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Anal Chem. 2006 Apr 1;78(7):2314-8.

Hybridization probe for femtomolar quantification of selected nucleic acid sequences on a disposable electrode.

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Molecular Biosciences and Bioengineering, Plant and Environmental Protection Sciences, and Hawaii Natural Energy Institute, University of Hawaii, Honolulu, Hawaii 96822, USA.


Mixed monolayers of electroactive hybridization probes on gold surfaces of a disposable electrode were investigated as a technology for simple, sensitive, selective, and rapid gene identification. Hybridization to the ferrocene-labeled hairpin probes reproducibly diminished cyclic redox currents, presumably due to a displacement of the label from the electrode. Observed peak current densities were roughly 1000x greater than those observed in previous studies, such that results could easily be interpreted without the use of algorithms to correct for background polarization currents. Probes were sensitive to hybridization with a number of oligonucleotide sequences with varying homology, but target oligonucleotides could be distinguished from competing nontarget sequences based on unique "melting" profiles from the probe. Detection limits were demonstrated down to nearly 100 fM, which may be low enough to identify certain genetic conditions or infections without amplification. This technology has rich potential for use in field devices for gene identification as well as in gene microarrays.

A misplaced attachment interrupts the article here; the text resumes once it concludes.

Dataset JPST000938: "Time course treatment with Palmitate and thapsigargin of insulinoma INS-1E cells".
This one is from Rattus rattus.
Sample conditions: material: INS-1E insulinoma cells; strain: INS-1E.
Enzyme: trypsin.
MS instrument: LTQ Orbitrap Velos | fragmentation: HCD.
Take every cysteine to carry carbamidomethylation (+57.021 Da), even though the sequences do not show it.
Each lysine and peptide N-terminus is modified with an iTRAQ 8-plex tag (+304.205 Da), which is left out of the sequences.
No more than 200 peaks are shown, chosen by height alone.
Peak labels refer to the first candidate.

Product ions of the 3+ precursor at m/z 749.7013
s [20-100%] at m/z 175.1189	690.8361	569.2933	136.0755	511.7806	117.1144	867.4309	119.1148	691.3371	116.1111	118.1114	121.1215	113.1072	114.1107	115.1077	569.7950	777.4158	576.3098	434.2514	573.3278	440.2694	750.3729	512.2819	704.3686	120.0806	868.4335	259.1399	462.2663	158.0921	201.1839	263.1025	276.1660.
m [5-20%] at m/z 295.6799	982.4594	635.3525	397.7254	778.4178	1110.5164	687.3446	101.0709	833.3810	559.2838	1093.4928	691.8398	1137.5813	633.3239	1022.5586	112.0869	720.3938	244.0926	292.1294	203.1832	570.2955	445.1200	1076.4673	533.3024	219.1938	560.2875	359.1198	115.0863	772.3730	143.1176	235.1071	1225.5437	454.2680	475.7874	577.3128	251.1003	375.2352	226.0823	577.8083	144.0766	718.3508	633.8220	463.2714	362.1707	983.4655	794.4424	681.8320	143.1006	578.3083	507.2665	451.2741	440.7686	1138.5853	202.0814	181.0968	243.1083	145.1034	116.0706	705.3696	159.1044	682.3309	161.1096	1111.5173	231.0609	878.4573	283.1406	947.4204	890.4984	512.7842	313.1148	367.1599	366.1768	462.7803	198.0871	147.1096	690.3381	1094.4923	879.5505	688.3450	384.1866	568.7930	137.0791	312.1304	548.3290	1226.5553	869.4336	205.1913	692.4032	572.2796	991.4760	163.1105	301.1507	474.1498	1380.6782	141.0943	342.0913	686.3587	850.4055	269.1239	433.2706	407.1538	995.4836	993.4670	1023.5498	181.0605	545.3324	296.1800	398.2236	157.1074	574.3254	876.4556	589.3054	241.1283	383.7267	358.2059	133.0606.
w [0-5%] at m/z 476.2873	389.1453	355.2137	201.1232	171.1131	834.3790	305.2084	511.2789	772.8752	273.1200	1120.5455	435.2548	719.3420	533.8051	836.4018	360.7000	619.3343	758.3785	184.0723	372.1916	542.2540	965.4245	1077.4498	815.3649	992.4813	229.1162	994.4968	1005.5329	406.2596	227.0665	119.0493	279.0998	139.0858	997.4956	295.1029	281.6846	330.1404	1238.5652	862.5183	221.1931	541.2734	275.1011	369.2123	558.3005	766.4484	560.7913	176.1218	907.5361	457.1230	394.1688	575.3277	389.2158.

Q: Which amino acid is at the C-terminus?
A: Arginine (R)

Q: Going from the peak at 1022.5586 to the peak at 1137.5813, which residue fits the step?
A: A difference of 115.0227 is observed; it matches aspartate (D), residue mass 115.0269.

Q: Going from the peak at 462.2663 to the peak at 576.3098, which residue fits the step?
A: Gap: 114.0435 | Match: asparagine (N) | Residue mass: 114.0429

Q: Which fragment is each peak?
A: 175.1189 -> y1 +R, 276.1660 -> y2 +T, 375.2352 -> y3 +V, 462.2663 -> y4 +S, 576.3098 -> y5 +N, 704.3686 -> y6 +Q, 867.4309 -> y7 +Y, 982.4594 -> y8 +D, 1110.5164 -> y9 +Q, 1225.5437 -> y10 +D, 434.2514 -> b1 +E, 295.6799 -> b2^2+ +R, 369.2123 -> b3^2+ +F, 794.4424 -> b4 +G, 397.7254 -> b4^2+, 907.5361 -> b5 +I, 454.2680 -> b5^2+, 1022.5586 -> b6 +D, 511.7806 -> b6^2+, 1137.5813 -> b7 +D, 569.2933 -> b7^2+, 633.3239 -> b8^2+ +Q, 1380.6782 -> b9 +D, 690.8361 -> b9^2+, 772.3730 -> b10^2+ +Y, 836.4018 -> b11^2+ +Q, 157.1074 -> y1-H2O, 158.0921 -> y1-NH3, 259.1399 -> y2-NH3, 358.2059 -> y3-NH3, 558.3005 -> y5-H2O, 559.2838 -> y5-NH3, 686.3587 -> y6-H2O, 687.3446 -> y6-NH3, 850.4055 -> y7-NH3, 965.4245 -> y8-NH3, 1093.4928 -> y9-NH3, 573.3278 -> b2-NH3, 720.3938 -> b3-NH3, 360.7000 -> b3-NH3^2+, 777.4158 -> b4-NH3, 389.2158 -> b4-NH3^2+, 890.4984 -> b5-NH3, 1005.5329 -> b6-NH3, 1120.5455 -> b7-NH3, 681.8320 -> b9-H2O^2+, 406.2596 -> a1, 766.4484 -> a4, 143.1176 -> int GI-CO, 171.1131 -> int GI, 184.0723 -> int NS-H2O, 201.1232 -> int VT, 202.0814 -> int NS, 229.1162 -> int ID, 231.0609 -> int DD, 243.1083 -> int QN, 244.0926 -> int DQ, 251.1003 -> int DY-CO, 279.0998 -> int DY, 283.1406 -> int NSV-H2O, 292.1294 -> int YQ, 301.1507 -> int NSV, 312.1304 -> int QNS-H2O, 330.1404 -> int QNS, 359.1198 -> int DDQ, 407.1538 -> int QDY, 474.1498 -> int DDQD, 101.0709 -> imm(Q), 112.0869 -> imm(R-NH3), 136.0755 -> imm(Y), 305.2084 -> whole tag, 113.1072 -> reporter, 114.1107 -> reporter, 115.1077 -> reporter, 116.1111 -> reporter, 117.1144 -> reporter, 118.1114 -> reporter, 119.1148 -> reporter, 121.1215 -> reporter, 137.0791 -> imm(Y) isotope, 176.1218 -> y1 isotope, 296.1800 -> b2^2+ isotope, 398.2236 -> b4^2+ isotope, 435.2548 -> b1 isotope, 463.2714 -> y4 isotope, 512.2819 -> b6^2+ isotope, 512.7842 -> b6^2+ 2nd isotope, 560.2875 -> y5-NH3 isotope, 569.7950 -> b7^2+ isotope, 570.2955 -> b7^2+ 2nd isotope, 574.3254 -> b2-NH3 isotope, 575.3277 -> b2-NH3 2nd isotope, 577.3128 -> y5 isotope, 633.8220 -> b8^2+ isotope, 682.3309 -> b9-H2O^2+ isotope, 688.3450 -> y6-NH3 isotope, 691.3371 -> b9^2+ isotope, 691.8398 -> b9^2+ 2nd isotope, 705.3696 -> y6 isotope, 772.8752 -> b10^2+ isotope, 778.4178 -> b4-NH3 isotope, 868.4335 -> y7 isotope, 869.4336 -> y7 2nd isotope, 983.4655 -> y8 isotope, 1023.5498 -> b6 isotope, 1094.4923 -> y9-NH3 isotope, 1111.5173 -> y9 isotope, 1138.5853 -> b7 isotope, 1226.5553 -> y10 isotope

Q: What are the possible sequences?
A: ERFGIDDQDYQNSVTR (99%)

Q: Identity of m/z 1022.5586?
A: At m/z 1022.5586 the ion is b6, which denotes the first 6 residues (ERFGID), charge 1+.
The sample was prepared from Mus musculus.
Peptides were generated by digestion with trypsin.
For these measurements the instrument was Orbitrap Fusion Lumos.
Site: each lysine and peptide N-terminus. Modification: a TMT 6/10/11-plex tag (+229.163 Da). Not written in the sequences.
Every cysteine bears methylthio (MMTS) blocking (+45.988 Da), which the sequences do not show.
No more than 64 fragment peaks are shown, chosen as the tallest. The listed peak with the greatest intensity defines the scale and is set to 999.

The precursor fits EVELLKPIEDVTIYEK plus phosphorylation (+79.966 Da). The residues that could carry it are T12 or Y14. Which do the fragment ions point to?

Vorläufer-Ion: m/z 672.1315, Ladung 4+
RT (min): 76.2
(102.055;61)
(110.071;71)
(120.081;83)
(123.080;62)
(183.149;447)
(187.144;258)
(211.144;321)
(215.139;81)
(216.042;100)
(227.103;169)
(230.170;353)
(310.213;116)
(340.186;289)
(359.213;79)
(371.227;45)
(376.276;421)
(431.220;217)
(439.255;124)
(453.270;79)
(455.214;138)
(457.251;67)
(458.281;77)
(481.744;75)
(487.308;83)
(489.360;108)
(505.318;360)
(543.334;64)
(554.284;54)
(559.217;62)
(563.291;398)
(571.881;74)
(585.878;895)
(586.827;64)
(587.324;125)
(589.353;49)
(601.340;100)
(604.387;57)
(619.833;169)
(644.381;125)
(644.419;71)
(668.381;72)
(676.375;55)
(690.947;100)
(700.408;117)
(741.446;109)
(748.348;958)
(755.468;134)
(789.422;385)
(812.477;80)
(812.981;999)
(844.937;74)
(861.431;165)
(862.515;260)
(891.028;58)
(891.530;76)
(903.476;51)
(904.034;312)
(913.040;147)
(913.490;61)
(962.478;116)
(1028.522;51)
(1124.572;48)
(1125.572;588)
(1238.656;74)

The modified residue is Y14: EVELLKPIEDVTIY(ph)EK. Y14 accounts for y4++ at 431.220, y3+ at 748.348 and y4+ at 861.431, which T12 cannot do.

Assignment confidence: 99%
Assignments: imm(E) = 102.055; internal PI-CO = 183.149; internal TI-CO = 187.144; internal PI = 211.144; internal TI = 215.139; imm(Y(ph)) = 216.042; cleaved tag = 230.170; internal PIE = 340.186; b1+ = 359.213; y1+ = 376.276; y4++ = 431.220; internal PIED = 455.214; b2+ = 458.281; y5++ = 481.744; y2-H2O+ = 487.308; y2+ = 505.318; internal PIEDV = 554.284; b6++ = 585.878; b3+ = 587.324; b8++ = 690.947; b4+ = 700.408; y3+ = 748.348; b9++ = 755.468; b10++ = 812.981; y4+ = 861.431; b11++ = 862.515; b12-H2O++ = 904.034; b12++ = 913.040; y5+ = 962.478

[Indexed for MEDLINE]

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